Whether you’re out in public or in the company of family, talking about a disability and what it means to you or a family member can be tough business.
But with the right approach, talking about a disability can go from stressful to meaningful, says family therapist Diane Smith, who herself has a child with a disability.
In this installment of Scoop Essentials, Smith helps you find the right words and a healthy approach to explaining a disability to family, friends or even perfect strangers.
Disability Scoop: How do you prepare yourself to tell others about a disability?
Diane Smith: There are several things to consider. What do we say to other people? Who do we say it to? What does it mean to speak aloud the diagnosis? Is it safe? How will the information be used? What about our child’s privacy? What will other people think? Will there be discrimination or exclusion?
In terms of preparation, I think it’s really a matter of examining all of these questions. Why am I giving this information and what is going to be done with it? I think it’s important for a parent to know what the disability means to them.
Then, who do you share it with? There’s a tendency for parents to not want to share the information about the diagnosis because they feel that it will prejudice people against their child. What can happen is that it can make it more difficult in some situations because people don’t know how to respond appropriately to the differences that the child is exhibiting.
Parents can think that giving their child a diagnosis makes them different, but in actuality it doesn’t make their child different. It just provides information about the child who already has some differences.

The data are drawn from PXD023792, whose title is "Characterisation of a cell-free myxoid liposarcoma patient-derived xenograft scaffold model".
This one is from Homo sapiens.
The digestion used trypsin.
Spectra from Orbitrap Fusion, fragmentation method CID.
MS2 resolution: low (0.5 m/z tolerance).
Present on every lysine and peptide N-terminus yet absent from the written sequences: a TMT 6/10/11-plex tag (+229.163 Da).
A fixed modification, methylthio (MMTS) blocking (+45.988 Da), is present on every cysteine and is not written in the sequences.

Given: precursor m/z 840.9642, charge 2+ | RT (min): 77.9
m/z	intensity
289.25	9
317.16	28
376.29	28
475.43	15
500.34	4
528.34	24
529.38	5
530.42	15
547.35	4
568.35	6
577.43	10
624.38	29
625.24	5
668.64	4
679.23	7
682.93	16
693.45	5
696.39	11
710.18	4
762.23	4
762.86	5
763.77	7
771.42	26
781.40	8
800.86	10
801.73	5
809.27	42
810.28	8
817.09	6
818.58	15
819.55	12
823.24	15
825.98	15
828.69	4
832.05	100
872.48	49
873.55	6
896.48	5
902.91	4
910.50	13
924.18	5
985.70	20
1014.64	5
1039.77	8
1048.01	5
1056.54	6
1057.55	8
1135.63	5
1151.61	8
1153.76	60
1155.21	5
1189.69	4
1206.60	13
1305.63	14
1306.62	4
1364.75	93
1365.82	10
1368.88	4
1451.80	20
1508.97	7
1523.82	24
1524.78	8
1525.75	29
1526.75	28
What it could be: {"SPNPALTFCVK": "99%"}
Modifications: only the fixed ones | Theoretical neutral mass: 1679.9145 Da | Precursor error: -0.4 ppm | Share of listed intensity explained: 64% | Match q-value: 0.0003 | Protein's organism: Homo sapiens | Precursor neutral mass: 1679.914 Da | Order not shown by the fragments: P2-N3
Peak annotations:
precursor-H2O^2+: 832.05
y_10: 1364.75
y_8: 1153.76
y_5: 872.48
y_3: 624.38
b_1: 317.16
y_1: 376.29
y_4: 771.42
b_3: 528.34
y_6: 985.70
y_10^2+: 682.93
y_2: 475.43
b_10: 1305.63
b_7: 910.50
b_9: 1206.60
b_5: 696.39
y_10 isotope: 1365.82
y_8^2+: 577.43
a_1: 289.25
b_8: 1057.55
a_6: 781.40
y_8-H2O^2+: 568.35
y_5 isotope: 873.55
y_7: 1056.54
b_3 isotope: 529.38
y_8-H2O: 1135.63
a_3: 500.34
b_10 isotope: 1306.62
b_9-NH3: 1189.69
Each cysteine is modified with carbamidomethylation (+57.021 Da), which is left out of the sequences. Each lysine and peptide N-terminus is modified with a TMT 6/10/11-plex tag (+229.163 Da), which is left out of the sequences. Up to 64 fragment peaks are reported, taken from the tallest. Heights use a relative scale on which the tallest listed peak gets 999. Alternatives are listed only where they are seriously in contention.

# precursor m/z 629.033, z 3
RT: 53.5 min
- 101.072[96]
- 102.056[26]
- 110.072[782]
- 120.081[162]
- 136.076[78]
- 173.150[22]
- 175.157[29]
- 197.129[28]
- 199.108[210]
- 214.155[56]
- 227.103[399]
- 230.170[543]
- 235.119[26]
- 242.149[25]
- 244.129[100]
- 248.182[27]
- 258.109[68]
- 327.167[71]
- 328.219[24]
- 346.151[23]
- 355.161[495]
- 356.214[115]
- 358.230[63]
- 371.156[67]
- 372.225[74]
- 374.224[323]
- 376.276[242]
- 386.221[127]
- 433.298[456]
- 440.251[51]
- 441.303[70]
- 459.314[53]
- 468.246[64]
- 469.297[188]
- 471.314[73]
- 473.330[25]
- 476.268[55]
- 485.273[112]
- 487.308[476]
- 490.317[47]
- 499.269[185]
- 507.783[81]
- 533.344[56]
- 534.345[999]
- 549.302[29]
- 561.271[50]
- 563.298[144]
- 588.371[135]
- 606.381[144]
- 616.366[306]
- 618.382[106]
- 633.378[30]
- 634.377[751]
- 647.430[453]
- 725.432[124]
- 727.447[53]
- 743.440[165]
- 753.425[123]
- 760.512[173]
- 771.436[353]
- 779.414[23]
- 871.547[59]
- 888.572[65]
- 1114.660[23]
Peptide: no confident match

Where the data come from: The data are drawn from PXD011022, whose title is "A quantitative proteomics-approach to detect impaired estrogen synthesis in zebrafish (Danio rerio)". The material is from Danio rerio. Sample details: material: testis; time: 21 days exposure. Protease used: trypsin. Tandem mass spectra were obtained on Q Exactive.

Disability Scoop: When is the right time to disclose a disability to others?
Diane Smith: I don’t think there’s a right way, a wrong way or a particular time or place. I think in circumstances where you believe it will benefit the people around the child to have that information. When we give information about our child it needs to be done in the context of educating other people about our child, while always keeping in mind what is going to be done with the information.
Oftentimes we think that if we don’t talk about the disability then no one will notice it. More often than not the disability is noticed and giving it a name helps everyone to understand better.
Disability Scoop: How do you broach such a discussion?
Diane Smith: My bias is always toward openness so I think sharing information about your child is very important. You can say my child has just been diagnosed and it’s really overwhelming for me and this is what I’m dealing with.
Personally, I might address my child’s difficulties in context. For example, my child is 21. When people say, “oh what is he doing now? Has he gone off to college?” I might say, “no he’s in a post-secondary program. He has special needs.” And then they might say, “what does he have?” Then it becomes part of the conversation.